Re: [icnrg] comments on Reflexive Forwarding draft

Ken Calvert <> Thu, 09 April 2020 16:05 UTC

Return-Path: <>
Received: from localhost (localhost []) by (Postfix) with ESMTP id CDF8A3A0B4E for <>; Thu, 9 Apr 2020 09:05:05 -0700 (PDT)
X-Virus-Scanned: amavisd-new at
X-Spam-Flag: NO
X-Spam-Score: -1.1
X-Spam-Status: No, score=-1.1 tagged_above=-999 required=5 tests=[BAYES_00=-1.9, DKIM_ADSP_ALL=0.8, HTML_MESSAGE=0.001, SPF_PASS=-0.001] autolearn=no autolearn_force=no
Received: from ([]) by localhost ( []) (amavisd-new, port 10024) with ESMTP id 1DuAaW9JNSdj for <>; Thu, 9 Apr 2020 09:04:59 -0700 (PDT)
Received: from ( []) by (Postfix) with ESMTP id CBFE43A0B59 for <>; Thu, 9 Apr 2020 09:04:38 -0700 (PDT)
Received: from [] ( []) (using TLSv1.2 with cipher ECDHE-RSA-AES256-GCM-SHA384 (256/256 bits)) (No client certificate requested) by (Postfix) with ESMTPSA id EB9FF1FF51; Thu, 9 Apr 2020 12:04:36 -0400 (EDT)
From: Ken Calvert <>
Message-Id: <>
Content-Type: multipart/alternative; boundary="Apple-Mail=_D4DA6EFB-4E5C-4610-9D9B-0797148BC0F4"
Mime-Version: 1.0 (Mac OS X Mail 11.5 \(3445.9.5\))
Date: Thu, 09 Apr 2020 12:04:34 -0400
In-Reply-To: <>
To: "David R. Oran" <>
References: <> <> <>
X-Mailer: Apple Mail (2.3445.9.5)
Archived-At: <>
Subject: Re: [icnrg] comments on Reflexive Forwarding draft
X-Mailman-Version: 2.1.29
Precedence: list
List-Id: Information-Centric Networking research group discussion list <>
List-Unsubscribe: <>, <>
List-Archive: <>
List-Post: <>
List-Help: <>
List-Subscribe: <>, <>
X-List-Received-Date: Thu, 09 Apr 2020 16:05:06 -0000

Let me say that I believe the benefits of this reflexive forwarding scheme, in terms of keeping interests small and free of client-identifying information, are worth the added complexity - which is maybe not as significant as I first thought.
> You may very well be right that we picked the wrong tradeoff and the complexity and the additional hazard that has to be dealt with by consumers is not justified when the consumer can just inflate the original interest lifetime. Our concern was that consumers will have no motivation to even try to guess a good interest lifetime since they don’t know how many additional RTTs may be involved, and pick very large values, causing long recovery times on Interest loss. There’s a whole line of reasoning about these tradeoffs in the work my group did on timers for ICN back a few years ago. If the probability of undetected Interest loss is vanishing small (which it can be if you have robust hop-by-hop reliability mechanisms) then inflated interest lifetimes are not a big concern. However, we don’t have these mechanisms now for all link types, and for IP tunnels the loss probability can be pretty high. I’ve attached a copy of the presentation for refresh peoples’ memories.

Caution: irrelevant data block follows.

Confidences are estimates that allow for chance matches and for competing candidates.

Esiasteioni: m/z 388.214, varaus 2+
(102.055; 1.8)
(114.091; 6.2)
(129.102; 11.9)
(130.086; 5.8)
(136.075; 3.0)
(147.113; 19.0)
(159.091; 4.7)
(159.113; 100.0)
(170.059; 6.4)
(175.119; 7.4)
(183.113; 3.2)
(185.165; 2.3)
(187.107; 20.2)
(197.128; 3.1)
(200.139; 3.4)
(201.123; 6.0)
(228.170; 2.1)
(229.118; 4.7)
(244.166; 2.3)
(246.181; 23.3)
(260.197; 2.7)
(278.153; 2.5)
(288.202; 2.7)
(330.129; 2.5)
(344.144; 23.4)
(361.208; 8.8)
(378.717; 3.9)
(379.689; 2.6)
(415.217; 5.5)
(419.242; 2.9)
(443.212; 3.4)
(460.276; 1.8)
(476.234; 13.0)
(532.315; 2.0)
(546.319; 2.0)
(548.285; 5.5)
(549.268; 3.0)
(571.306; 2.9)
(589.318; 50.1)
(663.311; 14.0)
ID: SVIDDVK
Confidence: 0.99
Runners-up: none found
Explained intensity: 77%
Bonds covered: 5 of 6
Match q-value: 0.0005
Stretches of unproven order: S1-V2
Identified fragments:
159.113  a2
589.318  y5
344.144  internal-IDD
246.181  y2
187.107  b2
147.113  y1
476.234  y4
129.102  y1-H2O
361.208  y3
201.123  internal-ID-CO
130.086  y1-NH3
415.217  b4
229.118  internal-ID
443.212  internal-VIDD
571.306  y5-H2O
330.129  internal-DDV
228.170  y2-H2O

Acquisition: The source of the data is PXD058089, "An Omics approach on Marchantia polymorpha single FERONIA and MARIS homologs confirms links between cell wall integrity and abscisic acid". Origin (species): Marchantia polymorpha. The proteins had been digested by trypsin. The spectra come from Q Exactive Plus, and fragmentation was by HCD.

I was originally thinking that routers would (for engineering reasons) clamp interest lifetimes in their PITs in any case, and that the application would have a good idea of the number of additional round-trips.  Would it be reasonable to specify a design limit for this mechanism?  Say, enough for two round trips plus some transmit time - enough to get a manifest plus a limited amount of content. Seems like there are reasonable alternatives that applications needing a lot of info from the consumer could make use of, if Interest lifetimes are known to be absolutely bounded.

The other place where I had a (second order) comment is Section 4 - specifically, the enumeration of cases for contents of the Reflexive Name Prefix TLV.  First, allowing an option and then recommending against it (#4, multiple Reflexive Name TLVs) seems like not a good idea, especially for a mechanism that needs to be supported along the entire path.  If there's a compelling use case that requires this, it would be good to describe it explicitly.  Otherwise, it seems like a single TLV containing a reflexive prefix + optional consumer-defined suffix should suffice.